YEI, 16 January 2021 – The case of two South Sudanese women who sued and won against soldiers who raped them has raised hopes of accountability in the war-torn country.

The convictions were handed down last September, but the story is only now getting worldwide attention thanks to a story posted Friday by the Associated Press after a visit to Yei, South Sudan.

Women attending to daily chores should not risk rape - Photo News and Advance

Women attending to daily chores should not risk rape – Photo News and Advance

“First, the soldiers stole their belongings. Then they took their food,” reads the AP story in part.

“On their third and final visit,” continues the AP story “the soldiers raped her and her daughter-in-law until they were unable to walk”.

The older of the two women, now 48 years old, said she was traumatized, adding she is still so afraid that she does not feel safe to return to her native village of Adio.

The women reported the rape to South Sudan’s army chief when the latter visited their village last May.

Military judges sent from the capital, Juba, heard the case and the case of ten other women and girls who also came forward.

Protest against rape - Photo Afrika News

South Sudanese Women Protest the use of Rape as a Weapon of War – Photo Afrika News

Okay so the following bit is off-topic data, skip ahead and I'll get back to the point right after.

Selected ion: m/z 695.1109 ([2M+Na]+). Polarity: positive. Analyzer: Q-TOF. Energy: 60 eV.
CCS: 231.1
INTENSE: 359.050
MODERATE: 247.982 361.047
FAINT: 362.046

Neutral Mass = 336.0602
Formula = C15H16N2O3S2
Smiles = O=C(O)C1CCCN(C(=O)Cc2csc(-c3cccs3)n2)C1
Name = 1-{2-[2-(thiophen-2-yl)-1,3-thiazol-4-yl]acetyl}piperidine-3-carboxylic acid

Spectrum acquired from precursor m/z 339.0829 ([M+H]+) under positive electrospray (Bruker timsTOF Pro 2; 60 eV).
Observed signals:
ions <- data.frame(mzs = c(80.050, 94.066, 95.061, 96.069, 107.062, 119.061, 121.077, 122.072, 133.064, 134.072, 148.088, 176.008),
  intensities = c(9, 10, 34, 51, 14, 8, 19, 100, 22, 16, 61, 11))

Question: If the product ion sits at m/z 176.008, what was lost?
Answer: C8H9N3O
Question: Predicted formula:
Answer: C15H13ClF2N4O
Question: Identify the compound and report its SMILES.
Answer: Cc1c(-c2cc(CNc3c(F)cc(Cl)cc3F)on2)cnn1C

Twenty-six soldiers were convicted, some for rape, with others convicted for other crimes, including looting.

Rape was and, by many accounts, continues to be used as a weapon of war in South Sudan, which fought a deadly independence war.

The South Sudanese army hopes that the trial and convictions are a wanring for its troops who, in 2016 gang-raped five aid workers in a hotel and killed a local journalist who was trying to cover the crimes.

“We apologize, we won’t let it happen again, and we’ll arrest people who do it,” the AP cites Michael Machar Malual, head of civilian-military relations for the army in Central Equatoria state as saying.

A 2019 study by UNICEF found that 65 percent of women and girls in South Sudan have experienced sexual or other physical violence.

Emulating best practice in journalism, Africa Freedom Network subscribes to the AP’s commitment not to disclose the names of victims of rape.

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